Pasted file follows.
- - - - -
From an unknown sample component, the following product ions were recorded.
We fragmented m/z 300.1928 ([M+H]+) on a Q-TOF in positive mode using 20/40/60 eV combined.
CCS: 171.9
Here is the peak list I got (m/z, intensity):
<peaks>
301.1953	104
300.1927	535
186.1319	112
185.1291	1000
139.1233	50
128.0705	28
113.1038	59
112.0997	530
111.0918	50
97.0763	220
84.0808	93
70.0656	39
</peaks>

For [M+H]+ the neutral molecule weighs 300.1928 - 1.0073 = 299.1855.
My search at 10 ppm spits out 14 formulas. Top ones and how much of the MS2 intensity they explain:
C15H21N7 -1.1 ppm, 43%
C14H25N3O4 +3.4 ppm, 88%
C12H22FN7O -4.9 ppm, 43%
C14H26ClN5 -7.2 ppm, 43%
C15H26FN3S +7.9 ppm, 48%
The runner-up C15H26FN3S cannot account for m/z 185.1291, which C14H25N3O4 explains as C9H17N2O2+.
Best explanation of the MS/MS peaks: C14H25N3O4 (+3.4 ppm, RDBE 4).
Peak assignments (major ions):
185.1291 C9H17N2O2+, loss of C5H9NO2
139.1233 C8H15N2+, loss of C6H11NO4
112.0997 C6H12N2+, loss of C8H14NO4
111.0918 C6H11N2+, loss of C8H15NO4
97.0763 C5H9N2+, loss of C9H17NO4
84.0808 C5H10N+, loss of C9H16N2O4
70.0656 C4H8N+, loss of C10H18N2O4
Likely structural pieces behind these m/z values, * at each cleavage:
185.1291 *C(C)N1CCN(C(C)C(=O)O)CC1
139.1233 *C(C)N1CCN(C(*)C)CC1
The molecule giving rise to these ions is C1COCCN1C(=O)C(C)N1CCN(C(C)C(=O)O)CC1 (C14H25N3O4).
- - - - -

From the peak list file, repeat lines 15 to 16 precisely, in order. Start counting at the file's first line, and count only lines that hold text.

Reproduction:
97.0763	220
84.0808	93